A blog about planning, planning law and planning policy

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The information on this blog is not intended to be advice, legal or otherwise. You should not rely on it and I do not accept liability in connection with it. If you do have a planning law question on which you would like advice, seek legal advice from a suitably qualified solicitor. Specific advice should be sought for specific problems.

The text of the 1923 circular which created the presumption in favour of development

I have been pointing out for some time that the presumption is not new, and dates from 1923. This point was made by Michael Harrison QC (who became a distinguished High Court judge) in a 1992 article in the Journal of Planning and Environmental Law, and by Professor Michael Purdue in his analysis (also published in the JPL) of the case of Pehrsson v. Secretary of State. Research at the National Archive at Kew has turned up the circular. In the interests of clarity and accessibility I publish it below. The presumption is at the beginning of the third paragraph, indeed it has a paragraph to itself.

2 comments to The text of the 1923 circular which created the presumption in favour of development

  • John Mitchell

    David,

    Congratulations on publicising this 1923 Circular, showing that the principle of a presumption in favour of development goes back to the very beginnings of the ‘Planning System’, in the early part of the 20th century. This is an important and fundamental principle that should be noted by all those who play a part in the current planning process.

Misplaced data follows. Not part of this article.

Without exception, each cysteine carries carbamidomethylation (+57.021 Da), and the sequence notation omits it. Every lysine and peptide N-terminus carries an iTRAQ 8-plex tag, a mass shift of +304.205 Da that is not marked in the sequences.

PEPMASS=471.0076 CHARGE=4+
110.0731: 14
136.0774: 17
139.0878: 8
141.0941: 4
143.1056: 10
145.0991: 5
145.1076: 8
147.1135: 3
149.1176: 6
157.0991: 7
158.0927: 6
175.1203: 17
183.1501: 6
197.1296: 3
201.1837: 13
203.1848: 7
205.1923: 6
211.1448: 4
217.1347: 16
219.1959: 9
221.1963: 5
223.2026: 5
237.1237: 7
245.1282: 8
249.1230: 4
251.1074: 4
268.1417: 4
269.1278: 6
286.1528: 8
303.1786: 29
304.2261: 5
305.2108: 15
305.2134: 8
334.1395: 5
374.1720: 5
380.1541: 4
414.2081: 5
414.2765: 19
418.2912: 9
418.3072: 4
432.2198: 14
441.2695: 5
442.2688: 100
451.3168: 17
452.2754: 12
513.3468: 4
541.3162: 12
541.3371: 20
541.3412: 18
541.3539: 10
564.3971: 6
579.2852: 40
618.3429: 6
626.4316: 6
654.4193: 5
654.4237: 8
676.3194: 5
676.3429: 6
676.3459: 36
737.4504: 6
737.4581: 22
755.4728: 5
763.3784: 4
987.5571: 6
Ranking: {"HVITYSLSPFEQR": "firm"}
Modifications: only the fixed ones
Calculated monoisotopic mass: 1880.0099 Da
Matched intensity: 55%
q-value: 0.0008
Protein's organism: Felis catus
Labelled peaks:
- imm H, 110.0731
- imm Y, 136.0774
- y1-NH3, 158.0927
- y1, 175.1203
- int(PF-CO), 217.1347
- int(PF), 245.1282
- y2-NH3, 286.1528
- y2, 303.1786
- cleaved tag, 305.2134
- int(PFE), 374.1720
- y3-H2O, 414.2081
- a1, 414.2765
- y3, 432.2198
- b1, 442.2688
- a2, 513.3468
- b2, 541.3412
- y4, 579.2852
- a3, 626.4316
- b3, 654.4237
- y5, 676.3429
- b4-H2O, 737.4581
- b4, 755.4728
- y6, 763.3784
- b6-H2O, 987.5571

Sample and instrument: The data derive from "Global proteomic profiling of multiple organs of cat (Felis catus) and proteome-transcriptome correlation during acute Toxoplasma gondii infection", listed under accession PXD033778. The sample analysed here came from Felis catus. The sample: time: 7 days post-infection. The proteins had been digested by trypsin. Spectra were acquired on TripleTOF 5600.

On a slightly different issue, it is noted that this Circular was found at the National Archive at Kew. A few years ago I was trying, without success, to find a copy of the original Green Belt Circular, promoted by Duncan Sandys in the early 1950s. The point I was trying to source was the longstanding, often quoted mantra, relating to residential infill in the Green Belt, as being only acceptable in a small gap in an otherwise substantially built up frontage.

    Starting in DC in the late 1960s, I can remember from the onset, in various planning appeals in the south Bucks Green Belt, using this policy to back up planning refusals. Does anyone have access to this original Circular, or does it have to be obtained from Kew?

    I’m not wishing to hijack this blog, but the principle of sourcing original material is the same.

    John

  • David

    We met at a Coalpro meeting you attended ( I think in Summer 2010 ) in south Wales.

    I read your letter in Planning 23/9/11 with interest and followed it up with accessing the 1923 circular on your website which I found very interesting; I think it would help to bring the text of the circular more into the public domain as a reminder to people such as CPRE and the National Trust what planning is all about ( as distinct from what they would like it to be ). Perhaps suggest to Planning that they print the full text of it in their issue ?

    David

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